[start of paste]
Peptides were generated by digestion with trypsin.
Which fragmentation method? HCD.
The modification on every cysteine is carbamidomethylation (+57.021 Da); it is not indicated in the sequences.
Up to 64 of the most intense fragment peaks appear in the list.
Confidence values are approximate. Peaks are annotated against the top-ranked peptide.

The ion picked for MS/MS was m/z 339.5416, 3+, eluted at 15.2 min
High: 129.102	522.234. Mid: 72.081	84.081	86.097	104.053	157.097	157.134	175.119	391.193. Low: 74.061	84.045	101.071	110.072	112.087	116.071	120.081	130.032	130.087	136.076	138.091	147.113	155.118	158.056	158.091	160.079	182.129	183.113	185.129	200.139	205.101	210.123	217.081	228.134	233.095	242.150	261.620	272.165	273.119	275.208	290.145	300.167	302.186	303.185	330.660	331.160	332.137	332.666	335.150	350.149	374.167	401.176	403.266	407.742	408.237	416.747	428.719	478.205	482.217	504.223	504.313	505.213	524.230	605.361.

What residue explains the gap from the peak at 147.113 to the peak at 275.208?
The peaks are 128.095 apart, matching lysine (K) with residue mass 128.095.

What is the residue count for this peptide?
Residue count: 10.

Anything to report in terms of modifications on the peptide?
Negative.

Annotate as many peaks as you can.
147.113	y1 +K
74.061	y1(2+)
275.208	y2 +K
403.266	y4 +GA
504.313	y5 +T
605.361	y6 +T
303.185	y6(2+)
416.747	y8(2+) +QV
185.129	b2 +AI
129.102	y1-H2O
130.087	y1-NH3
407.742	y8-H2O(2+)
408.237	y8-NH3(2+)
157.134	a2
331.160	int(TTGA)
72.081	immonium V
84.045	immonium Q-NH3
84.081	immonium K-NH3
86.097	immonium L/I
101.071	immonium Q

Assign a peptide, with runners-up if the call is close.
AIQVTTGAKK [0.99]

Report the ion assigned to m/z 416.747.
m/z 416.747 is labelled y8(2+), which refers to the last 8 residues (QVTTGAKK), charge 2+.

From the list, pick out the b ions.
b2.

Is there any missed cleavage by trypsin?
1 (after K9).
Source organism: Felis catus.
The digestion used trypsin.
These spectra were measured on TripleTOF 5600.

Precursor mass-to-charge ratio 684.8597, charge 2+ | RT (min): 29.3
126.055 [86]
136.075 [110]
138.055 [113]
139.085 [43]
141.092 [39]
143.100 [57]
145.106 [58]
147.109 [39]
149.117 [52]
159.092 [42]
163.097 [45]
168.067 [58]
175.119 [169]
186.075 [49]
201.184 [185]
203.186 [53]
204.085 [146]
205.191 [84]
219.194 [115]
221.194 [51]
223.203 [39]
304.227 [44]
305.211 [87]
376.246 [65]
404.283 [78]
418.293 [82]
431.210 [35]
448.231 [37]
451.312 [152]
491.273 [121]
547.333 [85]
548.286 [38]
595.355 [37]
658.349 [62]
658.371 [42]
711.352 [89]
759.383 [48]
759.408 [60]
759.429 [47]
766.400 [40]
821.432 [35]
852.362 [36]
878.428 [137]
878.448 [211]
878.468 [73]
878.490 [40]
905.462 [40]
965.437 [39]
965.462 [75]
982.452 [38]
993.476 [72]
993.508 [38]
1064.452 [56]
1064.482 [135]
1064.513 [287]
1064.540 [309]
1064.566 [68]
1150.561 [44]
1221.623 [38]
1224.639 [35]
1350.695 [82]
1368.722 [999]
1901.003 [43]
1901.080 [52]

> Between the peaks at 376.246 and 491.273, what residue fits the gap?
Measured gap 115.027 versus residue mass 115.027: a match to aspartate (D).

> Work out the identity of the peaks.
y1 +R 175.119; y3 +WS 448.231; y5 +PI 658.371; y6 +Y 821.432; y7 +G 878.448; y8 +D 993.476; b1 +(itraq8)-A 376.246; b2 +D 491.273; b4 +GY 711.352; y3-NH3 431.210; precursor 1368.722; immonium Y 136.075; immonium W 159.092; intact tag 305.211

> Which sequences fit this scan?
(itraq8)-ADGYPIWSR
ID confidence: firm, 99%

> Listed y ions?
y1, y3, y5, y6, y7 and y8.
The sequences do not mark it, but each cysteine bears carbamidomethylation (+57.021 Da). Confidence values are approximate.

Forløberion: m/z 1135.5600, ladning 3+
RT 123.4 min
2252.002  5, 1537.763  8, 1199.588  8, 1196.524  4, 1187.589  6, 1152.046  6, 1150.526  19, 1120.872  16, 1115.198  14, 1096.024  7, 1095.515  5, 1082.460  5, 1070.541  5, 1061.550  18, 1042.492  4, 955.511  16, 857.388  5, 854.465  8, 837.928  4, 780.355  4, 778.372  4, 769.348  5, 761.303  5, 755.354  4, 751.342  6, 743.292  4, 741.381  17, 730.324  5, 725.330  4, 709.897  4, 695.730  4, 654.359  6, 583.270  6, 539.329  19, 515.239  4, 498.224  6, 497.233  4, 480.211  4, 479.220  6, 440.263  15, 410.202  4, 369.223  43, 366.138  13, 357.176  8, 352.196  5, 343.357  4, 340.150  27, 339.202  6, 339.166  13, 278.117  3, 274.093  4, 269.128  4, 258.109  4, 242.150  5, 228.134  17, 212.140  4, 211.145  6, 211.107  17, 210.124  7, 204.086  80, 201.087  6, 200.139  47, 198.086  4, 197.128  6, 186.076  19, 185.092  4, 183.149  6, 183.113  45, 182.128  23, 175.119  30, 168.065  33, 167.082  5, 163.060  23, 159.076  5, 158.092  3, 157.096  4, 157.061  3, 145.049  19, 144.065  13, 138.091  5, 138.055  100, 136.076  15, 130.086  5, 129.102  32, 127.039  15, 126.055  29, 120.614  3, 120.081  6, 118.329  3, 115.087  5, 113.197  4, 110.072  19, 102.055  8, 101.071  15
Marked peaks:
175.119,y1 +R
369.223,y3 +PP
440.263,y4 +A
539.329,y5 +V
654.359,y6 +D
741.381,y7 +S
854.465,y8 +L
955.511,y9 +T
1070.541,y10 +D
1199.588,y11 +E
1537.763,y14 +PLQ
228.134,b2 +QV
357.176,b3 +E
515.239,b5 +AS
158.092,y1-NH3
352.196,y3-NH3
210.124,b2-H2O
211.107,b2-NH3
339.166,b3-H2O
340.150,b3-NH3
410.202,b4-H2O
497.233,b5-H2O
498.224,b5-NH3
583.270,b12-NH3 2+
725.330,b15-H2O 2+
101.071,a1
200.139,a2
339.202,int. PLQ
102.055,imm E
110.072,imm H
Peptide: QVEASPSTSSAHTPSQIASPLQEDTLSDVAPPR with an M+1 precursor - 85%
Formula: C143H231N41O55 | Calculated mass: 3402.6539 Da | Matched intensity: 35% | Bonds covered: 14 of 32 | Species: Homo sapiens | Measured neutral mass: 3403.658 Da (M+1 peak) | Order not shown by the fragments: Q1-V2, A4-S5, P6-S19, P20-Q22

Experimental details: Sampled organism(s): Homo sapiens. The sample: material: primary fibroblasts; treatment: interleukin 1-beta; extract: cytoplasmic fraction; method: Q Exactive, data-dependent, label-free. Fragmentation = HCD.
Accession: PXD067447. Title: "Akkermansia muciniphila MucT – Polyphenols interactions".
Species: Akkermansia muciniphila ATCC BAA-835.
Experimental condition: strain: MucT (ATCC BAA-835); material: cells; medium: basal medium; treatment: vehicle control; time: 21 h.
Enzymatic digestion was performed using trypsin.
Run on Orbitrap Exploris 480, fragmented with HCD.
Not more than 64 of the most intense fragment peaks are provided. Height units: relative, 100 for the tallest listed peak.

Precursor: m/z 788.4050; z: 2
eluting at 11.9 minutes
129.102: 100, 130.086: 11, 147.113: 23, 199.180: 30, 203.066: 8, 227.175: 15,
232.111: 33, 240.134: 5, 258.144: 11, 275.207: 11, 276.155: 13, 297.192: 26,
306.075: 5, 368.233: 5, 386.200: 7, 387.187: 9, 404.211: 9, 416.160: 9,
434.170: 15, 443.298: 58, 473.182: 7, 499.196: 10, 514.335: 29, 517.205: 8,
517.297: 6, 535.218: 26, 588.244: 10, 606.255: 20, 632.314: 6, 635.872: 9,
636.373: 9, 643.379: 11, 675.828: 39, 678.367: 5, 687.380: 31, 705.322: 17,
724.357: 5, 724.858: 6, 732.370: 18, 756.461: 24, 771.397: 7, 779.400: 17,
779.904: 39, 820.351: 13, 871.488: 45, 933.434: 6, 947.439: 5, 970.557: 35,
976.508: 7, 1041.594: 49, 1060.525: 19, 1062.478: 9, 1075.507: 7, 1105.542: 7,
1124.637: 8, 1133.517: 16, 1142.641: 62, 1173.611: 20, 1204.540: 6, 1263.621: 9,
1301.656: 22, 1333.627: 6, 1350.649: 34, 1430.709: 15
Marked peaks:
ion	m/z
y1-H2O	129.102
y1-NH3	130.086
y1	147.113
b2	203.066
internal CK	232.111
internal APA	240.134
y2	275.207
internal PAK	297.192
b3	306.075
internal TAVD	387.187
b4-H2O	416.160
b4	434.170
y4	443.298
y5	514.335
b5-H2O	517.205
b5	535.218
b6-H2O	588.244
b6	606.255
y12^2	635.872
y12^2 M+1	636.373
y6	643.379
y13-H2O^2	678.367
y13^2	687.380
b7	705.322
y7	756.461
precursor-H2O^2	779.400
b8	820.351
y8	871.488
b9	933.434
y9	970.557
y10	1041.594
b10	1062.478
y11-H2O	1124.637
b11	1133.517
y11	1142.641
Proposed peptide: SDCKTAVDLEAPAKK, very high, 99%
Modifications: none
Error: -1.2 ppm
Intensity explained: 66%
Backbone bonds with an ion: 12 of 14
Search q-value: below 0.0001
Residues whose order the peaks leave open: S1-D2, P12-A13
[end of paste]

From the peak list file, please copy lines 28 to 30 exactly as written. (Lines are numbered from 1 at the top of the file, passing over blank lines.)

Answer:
157.134	a2
331.160	int(TTGA)
72.081	immonium V